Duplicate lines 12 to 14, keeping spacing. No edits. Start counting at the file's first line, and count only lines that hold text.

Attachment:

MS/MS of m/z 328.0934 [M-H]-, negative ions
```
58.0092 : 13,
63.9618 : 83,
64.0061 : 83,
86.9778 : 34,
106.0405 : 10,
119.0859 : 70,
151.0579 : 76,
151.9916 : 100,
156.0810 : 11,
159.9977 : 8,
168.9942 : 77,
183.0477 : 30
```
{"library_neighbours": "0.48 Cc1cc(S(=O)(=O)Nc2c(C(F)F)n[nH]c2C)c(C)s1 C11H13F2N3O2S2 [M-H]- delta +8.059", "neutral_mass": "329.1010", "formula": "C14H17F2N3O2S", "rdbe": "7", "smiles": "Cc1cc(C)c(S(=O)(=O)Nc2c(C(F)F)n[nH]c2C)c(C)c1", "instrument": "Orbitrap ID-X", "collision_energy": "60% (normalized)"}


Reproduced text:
159.9977 : 8,
168.9942 : 77,
183.0477 : 30